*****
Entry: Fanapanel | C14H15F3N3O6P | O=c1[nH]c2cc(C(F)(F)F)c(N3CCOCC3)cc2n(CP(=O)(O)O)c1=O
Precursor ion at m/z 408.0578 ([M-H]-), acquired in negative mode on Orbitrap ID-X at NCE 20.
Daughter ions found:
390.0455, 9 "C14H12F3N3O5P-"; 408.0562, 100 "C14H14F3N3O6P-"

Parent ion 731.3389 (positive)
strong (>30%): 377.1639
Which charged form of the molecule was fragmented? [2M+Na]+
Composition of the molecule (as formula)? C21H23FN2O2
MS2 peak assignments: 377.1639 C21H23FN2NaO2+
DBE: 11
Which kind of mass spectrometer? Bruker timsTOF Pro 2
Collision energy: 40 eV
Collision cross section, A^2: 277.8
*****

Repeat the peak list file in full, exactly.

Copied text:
Entry: Fanapanel | C14H15F3N3O6P | O=c1[nH]c2cc(C(F)(F)F)c(N3CCOCC3)cc2n(CP(=O)(O)O)c1=O
Precursor ion at m/z 408.0578 ([M-H]-), acquired in negative mode on Orbitrap ID-X at NCE 20.
Daughter ions found:
390.0455, 9 "C14H12F3N3O5P-"; 408.0562, 100 "C14H14F3N3O6P-"

Parent ion 731.3389 (positive)
strong (>30%): 377.1639
Which charged form of the molecule was fragmented? [2M+Na]+
Composition of the molecule (as formula)? C21H23FN2O2
MS2 peak assignments: 377.1639 C21H23FN2NaO2+
DBE: 11
Which kind of mass spectrometer? Bruker timsTOF Pro 2
Collision energy: 40 eV
Collision cross section, A^2: 277.8